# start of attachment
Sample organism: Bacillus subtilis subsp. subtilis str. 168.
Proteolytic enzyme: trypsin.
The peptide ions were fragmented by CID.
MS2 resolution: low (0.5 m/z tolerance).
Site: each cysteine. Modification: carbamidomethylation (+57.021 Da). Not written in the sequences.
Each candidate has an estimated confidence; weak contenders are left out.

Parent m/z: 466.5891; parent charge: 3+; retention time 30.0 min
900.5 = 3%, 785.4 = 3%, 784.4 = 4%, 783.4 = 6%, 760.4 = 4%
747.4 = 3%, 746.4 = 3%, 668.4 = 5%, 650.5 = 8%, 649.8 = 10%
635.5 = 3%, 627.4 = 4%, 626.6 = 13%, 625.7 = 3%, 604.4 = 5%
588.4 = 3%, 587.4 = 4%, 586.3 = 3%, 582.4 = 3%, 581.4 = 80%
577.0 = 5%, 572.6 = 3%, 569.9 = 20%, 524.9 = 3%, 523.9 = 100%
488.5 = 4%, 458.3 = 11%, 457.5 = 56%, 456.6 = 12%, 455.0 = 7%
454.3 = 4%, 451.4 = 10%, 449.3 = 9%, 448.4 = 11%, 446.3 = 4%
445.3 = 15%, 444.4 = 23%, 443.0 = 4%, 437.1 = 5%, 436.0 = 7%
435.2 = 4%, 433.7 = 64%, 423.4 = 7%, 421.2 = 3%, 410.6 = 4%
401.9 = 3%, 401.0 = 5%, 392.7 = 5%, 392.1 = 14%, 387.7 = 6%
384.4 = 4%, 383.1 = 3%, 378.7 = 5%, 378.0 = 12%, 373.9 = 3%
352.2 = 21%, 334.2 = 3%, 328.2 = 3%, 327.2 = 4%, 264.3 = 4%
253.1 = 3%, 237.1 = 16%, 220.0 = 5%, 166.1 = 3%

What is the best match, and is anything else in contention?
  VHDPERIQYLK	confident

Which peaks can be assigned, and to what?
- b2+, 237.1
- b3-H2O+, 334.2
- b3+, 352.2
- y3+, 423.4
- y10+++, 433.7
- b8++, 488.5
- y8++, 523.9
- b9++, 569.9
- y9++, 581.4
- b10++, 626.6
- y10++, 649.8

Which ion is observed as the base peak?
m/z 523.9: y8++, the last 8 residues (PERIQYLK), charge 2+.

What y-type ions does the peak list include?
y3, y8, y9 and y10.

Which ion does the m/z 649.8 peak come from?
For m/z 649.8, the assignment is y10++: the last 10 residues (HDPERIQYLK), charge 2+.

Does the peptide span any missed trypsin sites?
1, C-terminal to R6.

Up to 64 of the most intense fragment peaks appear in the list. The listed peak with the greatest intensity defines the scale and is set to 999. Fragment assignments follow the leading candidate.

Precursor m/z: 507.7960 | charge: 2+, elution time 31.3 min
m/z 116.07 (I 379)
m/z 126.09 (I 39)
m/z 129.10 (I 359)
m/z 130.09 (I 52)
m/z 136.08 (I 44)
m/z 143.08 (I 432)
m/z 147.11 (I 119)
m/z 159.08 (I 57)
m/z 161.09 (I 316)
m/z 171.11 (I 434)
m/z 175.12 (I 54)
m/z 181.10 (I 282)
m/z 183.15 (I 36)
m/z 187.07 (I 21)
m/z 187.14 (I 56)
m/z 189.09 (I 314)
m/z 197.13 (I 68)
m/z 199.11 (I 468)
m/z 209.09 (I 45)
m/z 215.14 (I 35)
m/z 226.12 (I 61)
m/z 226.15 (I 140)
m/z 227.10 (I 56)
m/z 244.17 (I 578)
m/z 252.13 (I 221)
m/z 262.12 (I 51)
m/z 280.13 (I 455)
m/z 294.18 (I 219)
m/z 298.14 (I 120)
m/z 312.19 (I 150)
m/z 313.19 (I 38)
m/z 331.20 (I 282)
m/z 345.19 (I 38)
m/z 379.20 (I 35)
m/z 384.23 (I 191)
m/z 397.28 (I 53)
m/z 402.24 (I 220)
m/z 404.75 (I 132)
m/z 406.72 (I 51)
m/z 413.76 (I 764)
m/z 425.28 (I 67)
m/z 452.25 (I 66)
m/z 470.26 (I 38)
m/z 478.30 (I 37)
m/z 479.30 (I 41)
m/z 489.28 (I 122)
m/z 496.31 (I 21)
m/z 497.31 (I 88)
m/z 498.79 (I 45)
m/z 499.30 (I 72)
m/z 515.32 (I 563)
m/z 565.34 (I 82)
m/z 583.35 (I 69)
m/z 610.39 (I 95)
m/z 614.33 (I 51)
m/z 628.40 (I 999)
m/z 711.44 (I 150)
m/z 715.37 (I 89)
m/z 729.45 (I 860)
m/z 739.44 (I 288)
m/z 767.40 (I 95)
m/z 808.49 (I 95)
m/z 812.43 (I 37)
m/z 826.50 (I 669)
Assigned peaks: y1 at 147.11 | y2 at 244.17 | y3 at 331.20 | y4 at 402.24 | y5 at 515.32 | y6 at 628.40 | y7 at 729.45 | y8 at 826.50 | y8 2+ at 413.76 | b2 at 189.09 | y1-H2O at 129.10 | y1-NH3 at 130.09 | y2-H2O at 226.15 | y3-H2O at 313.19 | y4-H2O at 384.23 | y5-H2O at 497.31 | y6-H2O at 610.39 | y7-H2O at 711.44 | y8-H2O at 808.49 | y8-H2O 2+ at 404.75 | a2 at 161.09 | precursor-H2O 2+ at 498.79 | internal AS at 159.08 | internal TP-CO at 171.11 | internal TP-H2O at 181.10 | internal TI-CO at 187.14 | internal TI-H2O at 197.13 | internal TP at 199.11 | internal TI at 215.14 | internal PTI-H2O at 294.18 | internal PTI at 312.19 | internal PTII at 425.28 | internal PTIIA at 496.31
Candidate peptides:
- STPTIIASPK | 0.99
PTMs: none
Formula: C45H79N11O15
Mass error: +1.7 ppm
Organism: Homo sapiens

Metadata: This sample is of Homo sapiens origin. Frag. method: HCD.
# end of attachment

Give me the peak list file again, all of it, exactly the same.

Sample organism: Bacillus subtilis subsp. subtilis str. 168.
Proteolytic enzyme: trypsin.
The peptide ions were fragmented by CID.
MS2 resolution: low (0.5 m/z tolerance).
Site: each cysteine. Modification: carbamidomethylation (+57.021 Da). Not written in the sequences.
Each candidate has an estimated confidence; weak contenders are left out.

Parent m/z: 466.5891; parent charge: 3+; retention time 30.0 min
900.5 = 3%, 785.4 = 3%, 784.4 = 4%, 783.4 = 6%, 760.4 = 4%
747.4 = 3%, 746.4 = 3%, 668.4 = 5%, 650.5 = 8%, 649.8 = 10%
635.5 = 3%, 627.4 = 4%, 626.6 = 13%, 625.7 = 3%, 604.4 = 5%
588.4 = 3%, 587.4 = 4%, 586.3 = 3%, 582.4 = 3%, 581.4 = 80%
577.0 = 5%, 572.6 = 3%, 569.9 = 20%, 524.9 = 3%, 523.9 = 100%
488.5 = 4%, 458.3 = 11%, 457.5 = 56%, 456.6 = 12%, 455.0 = 7%
454.3 = 4%, 451.4 = 10%, 449.3 = 9%, 448.4 = 11%, 446.3 = 4%
445.3 = 15%, 444.4 = 23%, 443.0 = 4%, 437.1 = 5%, 436.0 = 7%
435.2 = 4%, 433.7 = 64%, 423.4 = 7%, 421.2 = 3%, 410.6 = 4%
401.9 = 3%, 401.0 = 5%, 392.7 = 5%, 392.1 = 14%, 387.7 = 6%
384.4 = 4%, 383.1 = 3%, 378.7 = 5%, 378.0 = 12%, 373.9 = 3%
352.2 = 21%, 334.2 = 3%, 328.2 = 3%, 327.2 = 4%, 264.3 = 4%
253.1 = 3%, 237.1 = 16%, 220.0 = 5%, 166.1 = 3%

What is the best match, and is anything else in contention?
  VHDPERIQYLK	confident

Which peaks can be assigned, and to what?
- b2+, 237.1
- b3-H2O+, 334.2
- b3+, 352.2
- y3+, 423.4
- y10+++, 433.7
- b8++, 488.5
- y8++, 523.9
- b9++, 569.9
- y9++, 581.4
- b10++, 626.6
- y10++, 649.8

Which ion is observed as the base peak?
m/z 523.9: y8++, the last 8 residues (PERIQYLK), charge 2+.

What y-type ions does the peak list include?
y3, y8, y9 and y10.

Which ion does the m/z 649.8 peak come from?
For m/z 649.8, the assignment is y10++: the last 10 residues (HDPERIQYLK), charge 2+.

Does the peptide span any missed trypsin sites?
1, C-terminal to R6.

Up to 64 of the most intense fragment peaks appear in the list. The listed peak with the greatest intensity defines the scale and is set to 999. Fragment assignments follow the leading candidate.

Precursor m/z: 507.7960 | charge: 2+, elution time 31.3 min
m/z 116.07 (I 379)
m/z 126.09 (I 39)
m/z 129.10 (I 359)
m/z 130.09 (I 52)
m/z 136.08 (I 44)
m/z 143.08 (I 432)
m/z 147.11 (I 119)
m/z 159.08 (I 57)
m/z 161.09 (I 316)
m/z 171.11 (I 434)
m/z 175.12 (I 54)
m/z 181.10 (I 282)
m/z 183.15 (I 36)
m/z 187.07 (I 21)
m/z 187.14 (I 56)
m/z 189.09 (I 314)
m/z 197.13 (I 68)
m/z 199.11 (I 468)
m/z 209.09 (I 45)
m/z 215.14 (I 35)
m/z 226.12 (I 61)
m/z 226.15 (I 140)
m/z 227.10 (I 56)
m/z 244.17 (I 578)
m/z 252.13 (I 221)
m/z 262.12 (I 51)
m/z 280.13 (I 455)
m/z 294.18 (I 219)
m/z 298.14 (I 120)
m/z 312.19 (I 150)
m/z 313.19 (I 38)
m/z 331.20 (I 282)
m/z 345.19 (I 38)
m/z 379.20 (I 35)
m/z 384.23 (I 191)
m/z 397.28 (I 53)
m/z 402.24 (I 220)
m/z 404.75 (I 132)
m/z 406.72 (I 51)
m/z 413.76 (I 764)
m/z 425.28 (I 67)
m/z 452.25 (I 66)
m/z 470.26 (I 38)
m/z 478.30 (I 37)
m/z 479.30 (I 41)
m/z 489.28 (I 122)
m/z 496.31 (I 21)
m/z 497.31 (I 88)
m/z 498.79 (I 45)
m/z 499.30 (I 72)
m/z 515.32 (I 563)
m/z 565.34 (I 82)
m/z 583.35 (I 69)
m/z 610.39 (I 95)
m/z 614.33 (I 51)
m/z 628.40 (I 999)
m/z 711.44 (I 150)
m/z 715.37 (I 89)
m/z 729.45 (I 860)
m/z 739.44 (I 288)
m/z 767.40 (I 95)
m/z 808.49 (I 95)
m/z 812.43 (I 37)
m/z 826.50 (I 669)
Assigned peaks: y1 at 147.11 | y2 at 244.17 | y3 at 331.20 | y4 at 402.24 | y5 at 515.32 | y6 at 628.40 | y7 at 729.45 | y8 at 826.50 | y8 2+ at 413.76 | b2 at 189.09 | y1-H2O at 129.10 | y1-NH3 at 130.09 | y2-H2O at 226.15 | y3-H2O at 313.19 | y4-H2O at 384.23 | y5-H2O at 497.31 | y6-H2O at 610.39 | y7-H2O at 711.44 | y8-H2O at 808.49 | y8-H2O 2+ at 404.75 | a2 at 161.09 | precursor-H2O 2+ at 498.79 | internal AS at 159.08 | internal TP-CO at 171.11 | internal TP-H2O at 181.10 | internal TI-CO at 187.14 | internal TI-H2O at 197.13 | internal TP at 199.11 | internal TI at 215.14 | internal PTI-H2O at 294.18 | internal PTI at 312.19 | internal PTII at 425.28 | internal PTIIA at 496.31
Candidate peptides:
- STPTIIASPK | 0.99
PTMs: none
Formula: C45H79N11O15
Mass error: +1.7 ppm
Organism: Homo sapiens

Metadata: This sample is of Homo sapiens origin. Frag. method: HCD.